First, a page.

Here’s the first TV commercial for the original iPhone–“Hello”
Apple's first iPhone ad features about 50 well-known faces cut from TV shows and movies saying, "Hello," like Dustin Hoffman, Marilyn Monroe, and Will Ferrell (well, he actually screams it). The ad seems to say the iPhone is first and foremost a great phone . . . that happens to be a bunch of other things like a music player and an internet device. "Hello" first ran on February 25, 2007, during the Oscars. As the iPhone turns 10 years old on Thursday, the ad still seems fresh.
Attention iPad fans: iOS 11 is now an extremely tempting public beta
Earlier this month at Apple's WWDC keynote, one of the biggest pieces of news was the seriously ambitious new features Apple is building into iOS 11, especially for iPad users. The software isn't set to ship until the fall, but Apple has now released the first public beta—a test version that anyone can install on an iPad (or iPhone).
The usual caveats apply: Beta software is buggy by definition and will likely break some third-party apps (even ones that will work fine by the time of iOS 11's official release). But it's unusual for any upcoming operating system to offer as many temptations to throw caution to the wind as this one does. Here's Mashable's Lance Ulanoff on the major additions, which include more advanced multitasking and a new file manager.
Me, I'm about to take the plunge—knowing that I have a backup that will, in the case of emergency, allow me to return (relunctantly) to iOS 10.
Apple rents a few SUVs from Hertz, Hertz shares jump 14%
Apple is renting a small fleet of vehicles from Hertz, according to DMV documents seen by Bloomberg. Apple will reportedly use the vehicles to test autonomous driving software and sensor systems.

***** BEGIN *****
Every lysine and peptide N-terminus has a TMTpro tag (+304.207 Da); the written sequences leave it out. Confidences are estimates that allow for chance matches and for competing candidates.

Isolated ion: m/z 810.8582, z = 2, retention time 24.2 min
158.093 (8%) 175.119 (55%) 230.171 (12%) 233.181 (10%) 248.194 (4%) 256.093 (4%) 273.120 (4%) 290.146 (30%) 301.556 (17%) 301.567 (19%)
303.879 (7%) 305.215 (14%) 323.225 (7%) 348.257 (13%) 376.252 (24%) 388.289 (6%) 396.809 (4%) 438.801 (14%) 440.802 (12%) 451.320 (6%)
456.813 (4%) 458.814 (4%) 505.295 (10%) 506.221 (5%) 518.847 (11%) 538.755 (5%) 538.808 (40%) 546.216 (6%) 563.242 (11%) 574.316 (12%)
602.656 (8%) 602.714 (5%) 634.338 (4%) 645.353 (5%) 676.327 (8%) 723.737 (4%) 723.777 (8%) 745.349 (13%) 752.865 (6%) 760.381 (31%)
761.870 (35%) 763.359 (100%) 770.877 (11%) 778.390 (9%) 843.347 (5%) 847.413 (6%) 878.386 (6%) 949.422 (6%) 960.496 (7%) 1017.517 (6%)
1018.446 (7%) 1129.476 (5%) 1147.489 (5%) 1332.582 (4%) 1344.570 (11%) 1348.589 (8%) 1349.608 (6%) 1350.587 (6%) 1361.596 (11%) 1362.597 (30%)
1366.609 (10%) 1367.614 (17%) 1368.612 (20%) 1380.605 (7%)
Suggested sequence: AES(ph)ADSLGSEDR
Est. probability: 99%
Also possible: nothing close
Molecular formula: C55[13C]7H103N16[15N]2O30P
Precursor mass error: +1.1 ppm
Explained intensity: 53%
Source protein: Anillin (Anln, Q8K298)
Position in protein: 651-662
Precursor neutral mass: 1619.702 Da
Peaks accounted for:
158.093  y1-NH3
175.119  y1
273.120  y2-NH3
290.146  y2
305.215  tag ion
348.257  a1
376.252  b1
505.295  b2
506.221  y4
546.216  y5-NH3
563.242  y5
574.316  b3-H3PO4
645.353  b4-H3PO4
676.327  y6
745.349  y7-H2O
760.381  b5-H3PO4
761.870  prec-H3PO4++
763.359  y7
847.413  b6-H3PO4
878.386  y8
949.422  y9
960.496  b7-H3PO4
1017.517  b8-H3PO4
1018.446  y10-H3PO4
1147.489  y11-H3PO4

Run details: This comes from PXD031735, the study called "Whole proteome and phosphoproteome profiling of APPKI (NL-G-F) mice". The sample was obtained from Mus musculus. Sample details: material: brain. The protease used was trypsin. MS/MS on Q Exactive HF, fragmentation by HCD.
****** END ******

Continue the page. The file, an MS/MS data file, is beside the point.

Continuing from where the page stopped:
Hertz investors have been looking for something to feel good about after seeing the company's stock drop by 75% over the past year. Some implied role for Hertz in the self-driving future seems to have done the trick.
And Avis stock got its biggest jolt in five years (+21%) earlier on Monday after Alphabet said its Waymo autonomous driving division will pay the rental company to store and manage a few of its autonomous testing vehicles in Phoenix. MS
Get ready to (maybe) hear a lot more ads on your favorite podcasts
According to a recent study by the Interactive Advertising Bureau (IAB), ad revenue from podcasts is about to go way up. Last year, podcast ad revenue was about $119 million; this year, that number is projected to hit $220 million.
Thus far, a podcast's success has been measured by number of downloads; beyond that, however, many advertisers have had little sense of how many people are actually listening to their ads, beyond tracking promo code usage. (Ad skipping is a phenomenon in podcasting, too.) Podcast creators, too, received little feedback. But as Apple beefs up its podcast analytics, advertisers and creators alike can be smarter about how they spend their money. So while IAB's study indicates that advertisers will be pouring a lot more money into podcasting, the podcast ad biz is still young, so we don't want to make any proclamations just yet. PM